The woodcut prints are made using two identical sized blocks, on the first block, the image is painted, using black poster paint and washes, the image is squared up from smaller pen and ink drawings and reversed.
This first block now cut out using a craft knife and tools and the block is then printed in a dark ink onto a sheet of acetate which can be used as an overlay.
An uncut second block , the same size as the first one is now printed with the lightest colour of the image to create a complete rectangle/square of ink the same size as the first block onto the edition paper.
This is repeated onto each sheet of paper in the edition. At this point the artist has to decide how many prints the edition will consist of because the second block will be methodically cut and printed to create a coloured background, this is irreversible.
The second block is now cleaned and is ready for the next stage.
The second block.
On completion of printing all the edition copies in the lightest colour the acetate overlay (printed from the first block) is positioned over one of the prints and using a sheet of tracing paper, any areas the artist wants to retain in this light colour are traced around and using carbon paper the tracing is transferred to the second block.
These areas are now cut out and the second block is reprinted onto each sheet of the edition in the next colour, the areas that have been cut out do not hold ink and so reveal the first colour.
When the prints are dry, the acetate is once more positioned over one of the now two colour prints and the areas of this second colour are traced out. The process is repeated, trace, cut out, print until all the colours required are complete. At the end of the process the surface of second block has been reduced to a few areas which are the last to be printed, this is why the method is called reduction printing.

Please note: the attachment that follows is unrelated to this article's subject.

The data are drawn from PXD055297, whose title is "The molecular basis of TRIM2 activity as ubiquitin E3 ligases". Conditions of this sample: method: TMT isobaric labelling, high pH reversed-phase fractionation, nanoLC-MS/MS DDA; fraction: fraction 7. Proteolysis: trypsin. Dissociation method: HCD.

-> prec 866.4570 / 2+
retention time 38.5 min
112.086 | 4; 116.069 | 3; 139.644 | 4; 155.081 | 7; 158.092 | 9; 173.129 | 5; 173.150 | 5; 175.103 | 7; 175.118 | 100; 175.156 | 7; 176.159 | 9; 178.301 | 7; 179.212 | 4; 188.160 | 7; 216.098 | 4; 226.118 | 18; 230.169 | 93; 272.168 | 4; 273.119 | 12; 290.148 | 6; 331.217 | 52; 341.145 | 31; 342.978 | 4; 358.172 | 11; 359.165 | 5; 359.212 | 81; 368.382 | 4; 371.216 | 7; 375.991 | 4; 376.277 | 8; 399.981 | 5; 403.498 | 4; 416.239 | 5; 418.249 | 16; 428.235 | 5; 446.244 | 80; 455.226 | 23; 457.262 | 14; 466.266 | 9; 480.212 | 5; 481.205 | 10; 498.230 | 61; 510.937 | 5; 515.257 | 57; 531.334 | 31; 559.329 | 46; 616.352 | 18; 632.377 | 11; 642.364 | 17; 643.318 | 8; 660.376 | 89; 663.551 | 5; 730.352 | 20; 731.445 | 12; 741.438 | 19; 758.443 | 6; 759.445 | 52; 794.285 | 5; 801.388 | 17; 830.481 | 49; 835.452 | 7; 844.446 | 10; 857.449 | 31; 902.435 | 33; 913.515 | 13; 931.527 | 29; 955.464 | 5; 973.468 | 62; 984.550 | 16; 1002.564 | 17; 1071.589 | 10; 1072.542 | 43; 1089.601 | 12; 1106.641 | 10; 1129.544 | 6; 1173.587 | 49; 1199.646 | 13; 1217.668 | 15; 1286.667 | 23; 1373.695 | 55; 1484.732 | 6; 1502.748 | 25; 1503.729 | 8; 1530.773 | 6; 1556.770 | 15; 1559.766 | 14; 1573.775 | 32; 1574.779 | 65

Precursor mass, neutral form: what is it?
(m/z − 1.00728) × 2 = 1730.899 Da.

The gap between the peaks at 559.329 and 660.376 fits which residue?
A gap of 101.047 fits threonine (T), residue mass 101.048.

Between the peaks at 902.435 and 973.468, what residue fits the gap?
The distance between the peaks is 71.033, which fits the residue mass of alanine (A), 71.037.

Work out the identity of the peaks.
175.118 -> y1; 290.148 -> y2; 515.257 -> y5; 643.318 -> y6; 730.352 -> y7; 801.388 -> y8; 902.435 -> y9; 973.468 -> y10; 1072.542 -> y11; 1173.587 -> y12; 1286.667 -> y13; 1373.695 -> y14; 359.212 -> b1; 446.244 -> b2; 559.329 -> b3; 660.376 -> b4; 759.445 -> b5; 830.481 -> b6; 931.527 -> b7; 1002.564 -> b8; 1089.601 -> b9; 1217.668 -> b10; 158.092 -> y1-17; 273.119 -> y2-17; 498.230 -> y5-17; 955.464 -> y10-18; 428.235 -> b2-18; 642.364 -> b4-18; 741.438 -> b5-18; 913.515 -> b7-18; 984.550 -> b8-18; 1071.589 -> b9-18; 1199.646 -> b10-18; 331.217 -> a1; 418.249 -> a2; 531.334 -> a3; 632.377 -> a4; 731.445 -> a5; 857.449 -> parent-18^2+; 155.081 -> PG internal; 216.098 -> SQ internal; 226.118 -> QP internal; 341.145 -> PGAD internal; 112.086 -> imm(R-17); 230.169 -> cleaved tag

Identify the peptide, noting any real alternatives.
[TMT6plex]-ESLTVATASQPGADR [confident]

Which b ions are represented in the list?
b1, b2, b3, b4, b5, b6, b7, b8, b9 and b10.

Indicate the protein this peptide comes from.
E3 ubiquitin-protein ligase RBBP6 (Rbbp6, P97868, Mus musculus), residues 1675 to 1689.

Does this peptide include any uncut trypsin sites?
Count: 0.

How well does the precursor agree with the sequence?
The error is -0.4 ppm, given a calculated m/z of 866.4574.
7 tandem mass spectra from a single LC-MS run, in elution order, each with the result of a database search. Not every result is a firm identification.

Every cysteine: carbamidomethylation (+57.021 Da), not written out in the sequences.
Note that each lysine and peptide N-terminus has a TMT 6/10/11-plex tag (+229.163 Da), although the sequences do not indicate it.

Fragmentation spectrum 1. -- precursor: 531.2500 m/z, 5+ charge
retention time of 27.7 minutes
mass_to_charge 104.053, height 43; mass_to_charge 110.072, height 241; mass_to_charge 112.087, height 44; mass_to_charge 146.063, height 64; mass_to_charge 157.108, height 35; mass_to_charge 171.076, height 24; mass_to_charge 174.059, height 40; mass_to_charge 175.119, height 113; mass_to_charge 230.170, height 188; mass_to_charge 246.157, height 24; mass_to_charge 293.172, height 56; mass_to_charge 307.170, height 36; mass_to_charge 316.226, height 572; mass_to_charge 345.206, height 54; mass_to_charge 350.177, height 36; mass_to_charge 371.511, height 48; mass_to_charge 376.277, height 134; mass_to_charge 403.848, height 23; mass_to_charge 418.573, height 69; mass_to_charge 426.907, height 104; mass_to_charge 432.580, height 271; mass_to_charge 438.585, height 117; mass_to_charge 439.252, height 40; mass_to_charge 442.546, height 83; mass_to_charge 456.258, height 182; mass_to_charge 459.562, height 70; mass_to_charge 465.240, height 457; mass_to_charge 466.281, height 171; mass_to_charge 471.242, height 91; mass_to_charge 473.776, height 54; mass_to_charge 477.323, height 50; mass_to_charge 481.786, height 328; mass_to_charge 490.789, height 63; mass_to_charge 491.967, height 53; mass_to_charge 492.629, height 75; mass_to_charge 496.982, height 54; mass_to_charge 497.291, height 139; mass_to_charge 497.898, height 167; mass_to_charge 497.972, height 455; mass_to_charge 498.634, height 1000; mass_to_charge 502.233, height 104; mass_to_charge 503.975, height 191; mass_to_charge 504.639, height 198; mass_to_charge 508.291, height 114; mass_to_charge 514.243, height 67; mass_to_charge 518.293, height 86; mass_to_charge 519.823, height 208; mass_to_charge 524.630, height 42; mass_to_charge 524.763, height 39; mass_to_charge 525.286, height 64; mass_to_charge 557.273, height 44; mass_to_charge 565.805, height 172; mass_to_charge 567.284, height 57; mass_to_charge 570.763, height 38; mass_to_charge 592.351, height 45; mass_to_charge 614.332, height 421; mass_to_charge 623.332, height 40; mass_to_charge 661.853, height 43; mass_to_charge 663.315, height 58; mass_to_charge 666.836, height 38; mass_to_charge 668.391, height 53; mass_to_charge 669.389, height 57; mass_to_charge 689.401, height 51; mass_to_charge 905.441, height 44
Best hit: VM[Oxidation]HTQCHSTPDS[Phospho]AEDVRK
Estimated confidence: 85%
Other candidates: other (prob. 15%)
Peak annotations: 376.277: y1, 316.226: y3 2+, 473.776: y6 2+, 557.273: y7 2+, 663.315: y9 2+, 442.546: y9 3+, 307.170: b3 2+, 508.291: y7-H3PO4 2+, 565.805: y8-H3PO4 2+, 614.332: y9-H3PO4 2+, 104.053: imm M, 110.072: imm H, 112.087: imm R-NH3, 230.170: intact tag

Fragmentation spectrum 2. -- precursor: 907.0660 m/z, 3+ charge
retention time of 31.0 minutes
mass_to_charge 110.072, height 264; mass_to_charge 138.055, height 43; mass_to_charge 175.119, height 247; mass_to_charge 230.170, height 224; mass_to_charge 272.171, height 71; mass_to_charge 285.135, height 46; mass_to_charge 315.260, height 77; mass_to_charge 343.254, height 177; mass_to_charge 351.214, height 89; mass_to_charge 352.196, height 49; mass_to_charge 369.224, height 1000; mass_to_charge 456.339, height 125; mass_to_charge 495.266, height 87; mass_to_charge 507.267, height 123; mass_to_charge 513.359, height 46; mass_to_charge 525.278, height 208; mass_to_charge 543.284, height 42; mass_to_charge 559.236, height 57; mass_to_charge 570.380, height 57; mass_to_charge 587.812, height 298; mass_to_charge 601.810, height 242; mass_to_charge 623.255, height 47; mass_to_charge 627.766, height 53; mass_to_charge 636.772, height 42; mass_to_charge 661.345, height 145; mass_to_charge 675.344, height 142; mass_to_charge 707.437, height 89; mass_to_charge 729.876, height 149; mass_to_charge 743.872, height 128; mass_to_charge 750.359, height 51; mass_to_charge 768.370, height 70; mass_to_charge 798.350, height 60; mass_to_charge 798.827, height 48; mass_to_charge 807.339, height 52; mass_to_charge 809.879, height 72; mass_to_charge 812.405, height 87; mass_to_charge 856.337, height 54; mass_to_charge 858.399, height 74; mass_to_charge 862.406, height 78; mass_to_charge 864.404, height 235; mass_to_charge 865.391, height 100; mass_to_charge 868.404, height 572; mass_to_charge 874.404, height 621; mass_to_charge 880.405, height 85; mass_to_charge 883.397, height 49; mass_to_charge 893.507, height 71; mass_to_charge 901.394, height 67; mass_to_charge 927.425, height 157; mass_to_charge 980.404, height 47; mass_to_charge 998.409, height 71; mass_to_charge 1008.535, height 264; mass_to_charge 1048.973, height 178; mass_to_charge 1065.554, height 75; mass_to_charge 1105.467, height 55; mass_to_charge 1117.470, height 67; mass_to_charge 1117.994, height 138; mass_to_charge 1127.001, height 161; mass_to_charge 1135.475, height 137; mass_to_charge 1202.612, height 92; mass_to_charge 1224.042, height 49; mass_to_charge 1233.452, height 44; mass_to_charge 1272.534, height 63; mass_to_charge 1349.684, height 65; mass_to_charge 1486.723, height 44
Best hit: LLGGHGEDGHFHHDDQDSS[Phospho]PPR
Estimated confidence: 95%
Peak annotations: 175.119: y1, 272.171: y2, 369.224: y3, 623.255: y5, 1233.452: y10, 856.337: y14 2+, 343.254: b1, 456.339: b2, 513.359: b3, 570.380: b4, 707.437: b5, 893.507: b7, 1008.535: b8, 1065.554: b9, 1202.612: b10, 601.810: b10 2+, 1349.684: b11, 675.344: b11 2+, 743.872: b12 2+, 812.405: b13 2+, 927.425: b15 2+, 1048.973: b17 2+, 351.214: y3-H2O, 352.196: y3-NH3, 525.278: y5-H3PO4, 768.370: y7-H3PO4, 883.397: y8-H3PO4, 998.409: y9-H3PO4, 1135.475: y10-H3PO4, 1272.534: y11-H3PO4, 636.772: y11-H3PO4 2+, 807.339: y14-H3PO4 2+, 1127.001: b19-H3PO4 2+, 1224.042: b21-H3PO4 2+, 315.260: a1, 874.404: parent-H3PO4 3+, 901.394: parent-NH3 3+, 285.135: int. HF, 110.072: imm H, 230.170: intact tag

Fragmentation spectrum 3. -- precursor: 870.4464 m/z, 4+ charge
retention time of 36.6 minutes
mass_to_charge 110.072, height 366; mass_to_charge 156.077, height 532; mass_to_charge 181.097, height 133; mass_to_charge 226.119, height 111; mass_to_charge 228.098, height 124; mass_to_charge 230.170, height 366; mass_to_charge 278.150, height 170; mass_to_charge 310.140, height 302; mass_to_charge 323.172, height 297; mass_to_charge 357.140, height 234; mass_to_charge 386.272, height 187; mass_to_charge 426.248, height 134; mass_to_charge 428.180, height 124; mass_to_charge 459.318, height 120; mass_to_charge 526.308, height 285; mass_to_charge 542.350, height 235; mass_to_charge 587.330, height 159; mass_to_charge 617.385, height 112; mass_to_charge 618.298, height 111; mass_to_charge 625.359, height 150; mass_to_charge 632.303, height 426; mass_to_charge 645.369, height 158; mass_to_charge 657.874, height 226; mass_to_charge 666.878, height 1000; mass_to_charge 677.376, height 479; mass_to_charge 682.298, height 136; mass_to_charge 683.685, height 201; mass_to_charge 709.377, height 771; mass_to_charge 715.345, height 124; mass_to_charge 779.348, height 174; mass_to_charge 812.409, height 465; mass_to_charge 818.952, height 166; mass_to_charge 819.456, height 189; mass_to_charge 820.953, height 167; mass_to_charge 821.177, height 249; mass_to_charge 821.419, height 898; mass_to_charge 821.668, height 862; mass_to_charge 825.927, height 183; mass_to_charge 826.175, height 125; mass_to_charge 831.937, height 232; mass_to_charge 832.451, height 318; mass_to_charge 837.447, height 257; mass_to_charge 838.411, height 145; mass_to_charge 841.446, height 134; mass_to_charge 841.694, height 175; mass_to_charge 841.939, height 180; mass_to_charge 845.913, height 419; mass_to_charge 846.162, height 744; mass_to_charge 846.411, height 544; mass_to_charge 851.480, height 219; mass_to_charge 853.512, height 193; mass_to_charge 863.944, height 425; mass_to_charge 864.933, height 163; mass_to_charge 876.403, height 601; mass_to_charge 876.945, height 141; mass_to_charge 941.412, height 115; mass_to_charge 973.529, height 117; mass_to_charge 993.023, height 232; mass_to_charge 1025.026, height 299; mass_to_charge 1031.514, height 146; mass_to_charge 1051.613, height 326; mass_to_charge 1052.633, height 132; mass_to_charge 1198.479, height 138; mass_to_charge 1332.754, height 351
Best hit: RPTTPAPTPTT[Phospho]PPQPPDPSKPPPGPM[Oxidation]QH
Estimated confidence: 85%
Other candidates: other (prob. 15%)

On completion of printing all the background colours carefully onto the number of sheets in the edition, the first block is now inked up in a dark colour which will unite all the background colours and very carefully overprinted onto each copy of the edition.
At each cutting stage there is potential for utilising different ways of marking and reducing the wood surface and subsequently the ink picks up on textures and patterns associated with the wood grain and surface quality. As the colours build up incidental ink marks and flecks of colour build up to create interesting surface patterns and qualities particular to the wood.
All the printing is done by lowering the papers onto the inked block, the back of the paper is then burnished with a spoon. Registration is made accurate by having a fixed position on the print table for each block and the paper fitting on to dowel pegs along the top side.
A hanging bulldog clip holds the front end of the paper above the table while the inked block is placed in position, the paper is then lowered onto the ink.
The whole process is highly skilled and hand crafted, each print at every stage is completed by the artist and the editions are small but unique.